Hong Kong authorities have not disclosed to the public the cost of the network of quarantine facilities. But its total spending bill on the pandemic in the past three years has reached $76 billion (HK$600 billion), according to the city centre. Minister of Finance. CNN has reached out to the CEO’s office, security office, health office and development office about the costs of building and running these quarantine camps.
Public housing schemes are usually subject to years of red tape, but in the case of the quarantine camps, the government was suddenly able to “find” about 80 hectares of land and build 40,000 prefabricated metal units in a matter of months.
Brian Wong, of the Liber Research Community think tank, is among those asking why the government could not take a similarly quick approach and bypass red tape to solve what it has acknowledged is an urgent housing crisis.
Wong and others dispute the government’s claims Dependence on land revenue runs the risk of turning housing into a “structural problem” that cannot be “helpfully solved”.
said Wong, who is critical of what he sees as official indecision and inaction he says comes at the expense of the city’s poorest people.
He sees the vacant camps as providing a real test of the government’s resolve to act, and has called for the units to be repurposed into social housing, arguing that it would be “extremely embarrassing if those containers were left vacant or lost”.
CNN asked the Hong Kong government what it plans to do with the former quarantine camps. She said she would announce her plans “after the decision is made.”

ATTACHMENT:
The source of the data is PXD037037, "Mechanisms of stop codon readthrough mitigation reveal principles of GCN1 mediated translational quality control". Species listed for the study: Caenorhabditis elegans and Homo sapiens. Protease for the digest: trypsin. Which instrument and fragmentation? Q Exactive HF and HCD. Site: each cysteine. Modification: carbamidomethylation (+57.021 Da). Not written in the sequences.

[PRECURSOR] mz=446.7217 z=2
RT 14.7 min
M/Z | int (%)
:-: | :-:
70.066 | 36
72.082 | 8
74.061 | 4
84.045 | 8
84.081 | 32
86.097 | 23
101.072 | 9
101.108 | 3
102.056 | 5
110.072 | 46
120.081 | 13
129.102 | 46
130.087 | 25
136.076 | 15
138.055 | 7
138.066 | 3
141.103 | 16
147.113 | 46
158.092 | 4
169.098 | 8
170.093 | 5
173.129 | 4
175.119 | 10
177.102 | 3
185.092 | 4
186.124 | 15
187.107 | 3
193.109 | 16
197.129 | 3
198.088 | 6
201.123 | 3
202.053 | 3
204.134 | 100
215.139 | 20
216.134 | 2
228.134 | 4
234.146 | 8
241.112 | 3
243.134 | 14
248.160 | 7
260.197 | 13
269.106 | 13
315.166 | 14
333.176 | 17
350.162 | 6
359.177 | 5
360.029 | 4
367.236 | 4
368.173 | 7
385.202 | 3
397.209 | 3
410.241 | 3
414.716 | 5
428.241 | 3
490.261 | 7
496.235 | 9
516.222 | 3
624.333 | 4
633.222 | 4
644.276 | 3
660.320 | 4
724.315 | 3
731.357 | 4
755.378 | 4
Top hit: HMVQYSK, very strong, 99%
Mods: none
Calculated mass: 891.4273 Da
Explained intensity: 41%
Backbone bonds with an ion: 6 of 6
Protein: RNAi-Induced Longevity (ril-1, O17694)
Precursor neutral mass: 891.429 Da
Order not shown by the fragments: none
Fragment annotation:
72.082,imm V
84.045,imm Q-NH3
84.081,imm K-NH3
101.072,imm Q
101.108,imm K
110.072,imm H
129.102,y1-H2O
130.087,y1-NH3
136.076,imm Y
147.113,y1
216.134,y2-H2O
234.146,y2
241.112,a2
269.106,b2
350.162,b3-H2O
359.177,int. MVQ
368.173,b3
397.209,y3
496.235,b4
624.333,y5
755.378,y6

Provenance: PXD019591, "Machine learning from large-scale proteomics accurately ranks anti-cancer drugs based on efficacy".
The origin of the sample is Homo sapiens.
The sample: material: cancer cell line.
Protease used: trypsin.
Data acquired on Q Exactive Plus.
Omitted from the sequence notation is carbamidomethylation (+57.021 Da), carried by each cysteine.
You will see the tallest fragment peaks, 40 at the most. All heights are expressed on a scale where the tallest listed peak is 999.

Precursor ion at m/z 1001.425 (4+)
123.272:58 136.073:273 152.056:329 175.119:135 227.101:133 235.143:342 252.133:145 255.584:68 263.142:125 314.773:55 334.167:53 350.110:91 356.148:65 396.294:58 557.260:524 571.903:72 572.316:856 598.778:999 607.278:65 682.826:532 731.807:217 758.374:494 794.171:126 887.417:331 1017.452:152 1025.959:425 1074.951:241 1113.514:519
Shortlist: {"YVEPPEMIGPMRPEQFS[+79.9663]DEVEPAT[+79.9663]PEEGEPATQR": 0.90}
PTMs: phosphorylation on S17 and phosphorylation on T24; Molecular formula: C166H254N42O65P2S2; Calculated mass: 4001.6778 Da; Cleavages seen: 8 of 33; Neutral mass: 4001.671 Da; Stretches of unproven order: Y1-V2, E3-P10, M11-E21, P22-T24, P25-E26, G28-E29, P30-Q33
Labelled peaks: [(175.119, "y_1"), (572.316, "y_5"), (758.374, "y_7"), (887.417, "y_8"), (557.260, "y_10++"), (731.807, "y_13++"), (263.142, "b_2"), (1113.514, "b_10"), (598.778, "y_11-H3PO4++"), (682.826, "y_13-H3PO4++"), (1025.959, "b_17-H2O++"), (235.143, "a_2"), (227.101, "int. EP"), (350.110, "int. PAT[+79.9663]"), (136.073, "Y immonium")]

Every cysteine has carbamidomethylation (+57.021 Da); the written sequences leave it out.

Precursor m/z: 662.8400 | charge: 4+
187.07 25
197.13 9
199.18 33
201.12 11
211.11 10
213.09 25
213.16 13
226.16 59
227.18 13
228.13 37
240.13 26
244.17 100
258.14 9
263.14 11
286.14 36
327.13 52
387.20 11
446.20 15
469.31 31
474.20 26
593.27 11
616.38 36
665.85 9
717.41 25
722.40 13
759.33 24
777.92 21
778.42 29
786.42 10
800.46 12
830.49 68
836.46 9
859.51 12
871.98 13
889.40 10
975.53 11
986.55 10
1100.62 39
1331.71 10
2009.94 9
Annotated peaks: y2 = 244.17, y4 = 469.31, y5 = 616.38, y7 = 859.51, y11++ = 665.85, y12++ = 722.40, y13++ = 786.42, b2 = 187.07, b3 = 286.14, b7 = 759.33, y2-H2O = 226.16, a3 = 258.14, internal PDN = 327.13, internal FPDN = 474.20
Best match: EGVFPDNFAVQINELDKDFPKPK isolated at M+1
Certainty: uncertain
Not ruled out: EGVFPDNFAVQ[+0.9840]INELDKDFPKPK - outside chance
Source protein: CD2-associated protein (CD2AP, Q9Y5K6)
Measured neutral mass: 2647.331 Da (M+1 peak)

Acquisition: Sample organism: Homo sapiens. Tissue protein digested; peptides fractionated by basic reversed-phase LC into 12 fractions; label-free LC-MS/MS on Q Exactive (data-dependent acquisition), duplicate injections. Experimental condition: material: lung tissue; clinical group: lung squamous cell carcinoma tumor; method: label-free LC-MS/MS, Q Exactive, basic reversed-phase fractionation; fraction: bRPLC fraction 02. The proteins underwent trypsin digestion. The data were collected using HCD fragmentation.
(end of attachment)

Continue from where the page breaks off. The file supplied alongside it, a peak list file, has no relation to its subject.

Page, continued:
Small, but still desirable
Only three of the eight designated quarantine and isolation camps were used; the remaining five It was put on high alert as vaccination rates rose and infection numbers fell.
The largest and perhaps most well-known campsite is Penny’s Bay, a site next to Hong Kong Disneyland, where more than 270,000 people stayed in nearly 10,000 units during its 958-day run that ended March 1. Kai Tak cruise terminal and a third near the shipping container port. The rest is spread out along the northern outskirts of the city near the border with mainland China.
Each unit is about 200 square feet, which is about the size of a parking lot and has a toilet, shower and bed. Only some have kitchens.
However, while the units are close, many argue that they can still offer an attractive temporary solution for those who cannot afford the high rents in the city. In Hong Kong, according to data compiled by real estate agency Centaline, even 215-square-foot “nano-apartments” recently sold for up to $445,000—that’s more than $2,000 per square foot.
Francis Law, who was posted to Penny’s Bay in late 2022, said that while simple, the facilities were sufficient to meet one’s basic needs and would provide an attractive temporary option for those on public housing rolls.
“If the government rents the units at around HK$2,000 to HK$3,000 per month [$254 to $382] And arranging a bus route to the nearest train station, I think will attract a lot of applicants, even if it is far from the main CBD.”
While some of the camps are built on land owned by local tycoons and loaned to the government, some argue that because the units are modular and can be dismantled relatively easily, they can be moved to more permanent sites – if the government is so inclined.